Question: Where can we share well water data?

stevie is asking a question about question: Subscribe to answer questions on this topic

stevie asked on August 01, 2018 20:53
119 | 2 answers | #16825


While many states offer well water testing, the data on what's in the water is only shared with homeowners, or shared publicly by zip code (at least in Wisconsin). Does anyone know of a place where well water data is compiled? Are there examples of community created maps or databases for local well water testing results?



0 Comments

Log in to comment

2 Answers

Answers that came in from Twitter: (handles below from Twitter) From Shadrock Roberts - @Shadrocker : One option would be to put it into @OpenStreetMapUS. I don't know of any community databases exclusively for well water, though. @rrlash @jerry_shannon @rjhale @mattzook ya'll have any ideas? Randal Hale - @rjhale : OSM is probably a good place - but you stand the chance of someone deleting/altering it. From Matthew Zook - @mattzook: No real ideas besides the ones suggest, OSM would be widely distributed From Jerry Shannon - @jerry_shannon : How public is it? Is this something for anyone to access or for use by a specific community group? I could imagine using something like @OpenDataKit and @onadata, which gives you a way to dynamically access the data. Or @fulcrumapp, though that has a cost. From Jerry Shannon @jerry_shannon : If the goal is to make results easily visible, I'd think about a @LeafletJS map hosted on @github. The dataset could go in the repo and be dynamically updated as results come in. A Shiny app from @rstudio would be another option. Both would have front end technical investment. From Public Lab - @PublicLab : Ideally something anyone can access From Ona - @onadata : Ona public projects (free!) have map visualizations built in. You can import existing data or view live data as it’s collected. Check out our 2016 holiday card dataset: https://ona.io/onasupport/27458/169955#/map …. You can also view photos and charts — and export raw data (in the Overview tab). From Coleman McCormick - @colemanm : We'd be glad to talk about how @fulcrumapp Community might be of use here for crowdsourcing / open data collection + publishing From Randal Hale - @rjhale : Fulcrum Community is a awesome thing - been using it with one group for over a year.


Log in to comment

Hi @stevie - Jumping in here (first-time posting actually :) You find anything else on this? I'd be interested in learning along with you. Some reactions / questions: -- It looks like most of the feedback you got from twitter was more about the techs/platforms. In terms of getting the data... -- Are you looking at private or gov't data? Private could be a company like mytapscore.com or a lab like awslab.com which does the actual testing (mytapscore just packages things). People go to these when they're gov't doesn't offer tests and/or if they're offered but it'd take long / involves beaucracy, etc. If gov't data, I imagine there's variance by state. In CA, local water utilities offer tests and they report certain things up to the state. Not sure exactly what that looks like (yet). -- Data ownership and privacy issues are involved here... I'm not sure it's clear to anyone whose "data" well water testing belongs to. By default, I think it belongs to the home owner. (My parallel is in the still developing world of healthcare: a test on whether or not you have cancer is first and foremost yours and hospital can't just share that with people without your consent.) The reason this matters: Home / property values go down with bad results; and there are privacy + stigma concerns to consider if you can ID an individual who has, say, lead poisoning. --> So stuff that is released is aggregated enough to not be identifiable. But not everyone releases data. And I think there are different data types / standards among those that do. -- I'd love to learn more about the Wisconsin zip-code level data you mentioned. Can you share a link? -- Have you poked around data.gov? https://catalog.data.gov/dataset?q=well+water&sort=score+desc%2C+name+asc&as_sfid=AAAAAAXHiPQ9FtwN-0HoqrEvwh6kl3bWSUVc4ax6nXqURsqKvBjkiMqz9j9N4MZW1D7t3Ts0VQG2msUtfAmiv4beWX8Y_dNnq6niC9w4oCHAvOTatW1vZzGB8mLl-kHRvYJblk4%3D&as_fid=a02557aeae533d07a105850dfc1b6b37b0b757fd -- Also possibly relevant: http://waterchallenge.data.ca.gov/Data/index.html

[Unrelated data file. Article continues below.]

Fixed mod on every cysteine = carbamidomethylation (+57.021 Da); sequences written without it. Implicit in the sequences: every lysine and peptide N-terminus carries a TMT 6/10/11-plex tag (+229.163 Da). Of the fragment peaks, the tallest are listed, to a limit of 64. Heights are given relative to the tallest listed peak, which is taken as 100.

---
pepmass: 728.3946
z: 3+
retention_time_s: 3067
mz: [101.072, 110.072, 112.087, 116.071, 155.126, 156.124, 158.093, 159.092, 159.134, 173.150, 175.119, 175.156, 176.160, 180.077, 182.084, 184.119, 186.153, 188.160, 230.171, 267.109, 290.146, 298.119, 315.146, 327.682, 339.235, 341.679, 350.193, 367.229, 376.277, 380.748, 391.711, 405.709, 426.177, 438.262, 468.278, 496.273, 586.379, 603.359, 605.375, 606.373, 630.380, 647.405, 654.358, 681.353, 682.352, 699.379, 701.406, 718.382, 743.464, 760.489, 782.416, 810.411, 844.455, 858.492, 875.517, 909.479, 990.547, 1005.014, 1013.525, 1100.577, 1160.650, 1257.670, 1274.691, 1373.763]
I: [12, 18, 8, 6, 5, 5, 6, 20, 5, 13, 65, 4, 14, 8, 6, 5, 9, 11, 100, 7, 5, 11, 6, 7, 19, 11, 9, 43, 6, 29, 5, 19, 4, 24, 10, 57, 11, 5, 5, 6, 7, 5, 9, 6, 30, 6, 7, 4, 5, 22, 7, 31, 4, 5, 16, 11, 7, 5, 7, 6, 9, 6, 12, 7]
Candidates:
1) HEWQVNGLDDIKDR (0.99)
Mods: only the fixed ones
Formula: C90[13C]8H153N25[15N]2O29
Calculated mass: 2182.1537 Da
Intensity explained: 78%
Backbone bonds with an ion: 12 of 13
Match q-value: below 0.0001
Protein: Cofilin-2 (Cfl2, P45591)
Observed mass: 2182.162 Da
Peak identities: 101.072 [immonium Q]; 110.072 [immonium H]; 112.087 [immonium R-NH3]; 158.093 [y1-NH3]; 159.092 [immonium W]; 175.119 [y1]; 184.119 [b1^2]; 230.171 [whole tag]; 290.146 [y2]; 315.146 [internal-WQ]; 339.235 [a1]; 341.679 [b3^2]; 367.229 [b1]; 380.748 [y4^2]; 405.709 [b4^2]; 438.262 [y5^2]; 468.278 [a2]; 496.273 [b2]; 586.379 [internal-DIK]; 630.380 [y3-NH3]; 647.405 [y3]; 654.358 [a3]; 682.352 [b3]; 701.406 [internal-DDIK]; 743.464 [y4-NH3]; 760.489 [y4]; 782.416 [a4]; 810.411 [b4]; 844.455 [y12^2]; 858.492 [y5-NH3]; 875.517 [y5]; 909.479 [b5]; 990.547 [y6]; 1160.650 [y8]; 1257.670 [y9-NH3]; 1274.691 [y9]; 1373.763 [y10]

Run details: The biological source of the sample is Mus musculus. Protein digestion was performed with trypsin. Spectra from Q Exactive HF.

Well I'm seeing line breaks are stripped :/


Sorry, there's a bug we're working on and the line breaks are still there, just not being displayed. We'll have it fixed soon, thanks for your patience!


Ah I was hoping to have a fix on the line breaks before I share back with the group asking about this, no luck yet! But::

I think they're interested in using the data collected from people who get their personal home wells tested by the state. The home owners own the data (and the state?)- like you mentioned. But I believe they're interested in sharing and showing results from people who willingly get their water tested, and then submit their data to a public database. Just trying to see here if anyone knows of groups who are doing this - exploring what it might look like, what challenges they might run into. They're trying to get more granular on environmental exposures, I believe in this instance related to large scale farming operations.

Is this a question? Click here to post it to the Questions page.


Log in to comment

Sign up or Login to post an answer to this question.